Want to hit your financial goals in 2024? Don’t try so hard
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Just three weeks from today, we will be well into the first week of 2024.
The new year’s resolutions will still be fresh. People will be starting a new gym, a new diet, a new budget, or maybe all of them at once, with the hope that this time, it will stick.
People tend to make a raft of resolutions each New Year’s, often including some money-related ones.Credit: Simon Letch
Today I’m sharing three things that will help increase your likelihood of hitting your goals in the new year.
1. Ditch the ‘overnight success’ mindset. So many of us fall prey to the idea that we can wake up tomorrow and be a whole new person.
You are bad at saving money, but somehow you think writing up a budget will inspire you to finally become a fantastic saver overnight.
You’re sick of being in debt, so you think starting on the 1st of the new month, you’re just going to force yourself to not spend as much anymore. You’re finally going to be disciplined.
What if the real key to achieving your goals was not how hard you try, but how simple you make it?
That’s not how the brain works. There isn’t a switch that you can just flick. Your current behaviours are supported by years of repetition, and likely an entire lifestyle, thought-process and environment as well.
Maybe you overspend because you have a social circle that engages in that behaviour, or your lifestyle makes it harder to cook at home, or you use spending to satisfy emotional needs.
If you don’t take the time to review how and why you have arrived at your current position, simply hoping you will be able to brute force a dramatic change overnight is a recipe for failure.
2. Stop trying to do more of what isn’t working. One of my earliest money mistakes was not setting up a separate savings account. I had one transaction account. I just thought that whatever I didn’t spend would sit in my account as savings.
I let this go on for quite a long time. I didn’t think there was anything wrong with my system. I just thought there was something wrong with me: I wasn’t trying hard enough or wasn’t disciplined enough.
This is a mistake that keeps people stuck the longest. They keep trying what isn’t working, thinking that they just need to try harder. Here are some common examples:
- The hopeful budgeter: It goes well for a month or so until you lose momentum. Quickly, you’re out of control again. Your savings are going downhill again. So, you think you just need to start budgeting again. This time, you tell yourself, you’ll stick it out. But it never lasts.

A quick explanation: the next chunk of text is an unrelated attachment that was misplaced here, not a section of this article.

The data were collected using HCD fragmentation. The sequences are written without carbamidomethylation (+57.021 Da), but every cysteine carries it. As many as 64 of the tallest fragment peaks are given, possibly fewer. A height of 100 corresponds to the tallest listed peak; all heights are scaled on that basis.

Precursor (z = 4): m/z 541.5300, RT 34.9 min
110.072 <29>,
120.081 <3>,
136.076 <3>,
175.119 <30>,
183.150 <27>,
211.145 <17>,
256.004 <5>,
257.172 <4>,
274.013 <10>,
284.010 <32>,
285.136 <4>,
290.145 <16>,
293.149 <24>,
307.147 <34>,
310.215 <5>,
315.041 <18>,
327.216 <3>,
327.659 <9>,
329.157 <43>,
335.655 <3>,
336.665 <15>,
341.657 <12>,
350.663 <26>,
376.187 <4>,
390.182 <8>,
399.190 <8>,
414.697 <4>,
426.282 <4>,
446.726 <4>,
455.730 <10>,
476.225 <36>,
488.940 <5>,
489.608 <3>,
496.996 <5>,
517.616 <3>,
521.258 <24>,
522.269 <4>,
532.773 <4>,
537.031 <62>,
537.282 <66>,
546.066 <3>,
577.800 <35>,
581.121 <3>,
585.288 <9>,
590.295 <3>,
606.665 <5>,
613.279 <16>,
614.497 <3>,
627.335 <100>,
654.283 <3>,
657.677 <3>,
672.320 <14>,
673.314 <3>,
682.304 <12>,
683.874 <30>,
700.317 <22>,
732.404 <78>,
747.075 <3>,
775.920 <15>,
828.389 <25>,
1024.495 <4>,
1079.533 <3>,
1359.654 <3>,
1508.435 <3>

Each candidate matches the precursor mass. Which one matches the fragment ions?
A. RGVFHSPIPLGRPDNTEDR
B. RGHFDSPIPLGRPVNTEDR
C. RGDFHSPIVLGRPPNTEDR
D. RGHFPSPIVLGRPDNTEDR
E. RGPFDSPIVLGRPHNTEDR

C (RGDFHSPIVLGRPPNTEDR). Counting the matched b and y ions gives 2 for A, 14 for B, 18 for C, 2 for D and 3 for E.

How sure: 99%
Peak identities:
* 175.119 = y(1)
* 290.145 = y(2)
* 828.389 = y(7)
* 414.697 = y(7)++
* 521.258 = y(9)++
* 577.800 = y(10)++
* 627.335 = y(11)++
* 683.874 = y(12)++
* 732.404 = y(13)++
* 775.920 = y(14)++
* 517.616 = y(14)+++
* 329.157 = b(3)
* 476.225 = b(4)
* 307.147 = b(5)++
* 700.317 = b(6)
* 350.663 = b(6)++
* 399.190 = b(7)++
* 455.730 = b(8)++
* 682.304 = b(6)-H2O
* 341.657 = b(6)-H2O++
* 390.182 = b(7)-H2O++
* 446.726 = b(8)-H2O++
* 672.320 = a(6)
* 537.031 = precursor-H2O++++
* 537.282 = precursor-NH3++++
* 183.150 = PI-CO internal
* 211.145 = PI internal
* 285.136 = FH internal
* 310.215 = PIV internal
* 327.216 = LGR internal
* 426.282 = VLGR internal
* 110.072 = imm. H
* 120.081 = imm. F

- The guilty spender: You want to be responsible so you hold yourself back from spending, until eventually the dam bursts and you overspend. Now you feel guilty so you tell yourself you just won’t spend much for a few months. And the cycle repeats itself.
The problem is that you’re likely trying the wrong system or strategy, and there’s probably a much simpler and more effective approach than forcing yourself to try harder.
3. Focus on what will make the biggest difference. Often, financial goals fail because you’re focusing on too many small things all at once, instead of focusing on a few big things one at a time.
For example, people who are trying to save money may start: chasing savings hacks, hunting for bargains, trying to bulk buy items, buying second-hand on Facebook marketplace, tracking every expense in an elaborate colour-coded spreadsheet.
Does this stuff work? Sure. Is this stuff sustainable? Usually not.
It lasts the month of January, and then once the year starts ramping up and work gets busy, kids are back at school, your mum gets sick, then you struggle to maintain your focus on 65 different saving strategies.
Instead, focus on the 20 per cent of things that make 80 per cent of the difference (the Pareto Principle). If you could only take one action to move your finances forward, what would make the most significant difference?
For example, things like consolidating your superannuation funds, or making sure your superannuation is invested in the right portfolio are actions that are relatively simple but will have a much bigger impact on your long-term financial health than spending 15 minutes searching for the cheapest pasta-sauce.
You might have noticed that a common thread in this article is that people often mistakenly believe that the road to achieving goals has to be really hard, effortful, painful and complicated.
That’s why it is so hard to achieve the goal. That’s why they struggle to maintain the enormous effort that they think is required to achieve their goal.
What if the real key to achieving your goals was not how hard you try, but how simple you make it? What if trying hard was hiding simpler, more effective, more sustainable paths to the same destination?
So, next year, don’t try harder, try simpler.
Paridhi Jain is the founder of SkilledSmart, which helps adults learn to manage, save and invest their money through financial education courses and classes.
- Advice given in this article is general in nature and is not intended to influence readers’ decisions about investing or financial products. They should always seek their own professional advice that takes into account their own personal circumstances before making any financial decisions.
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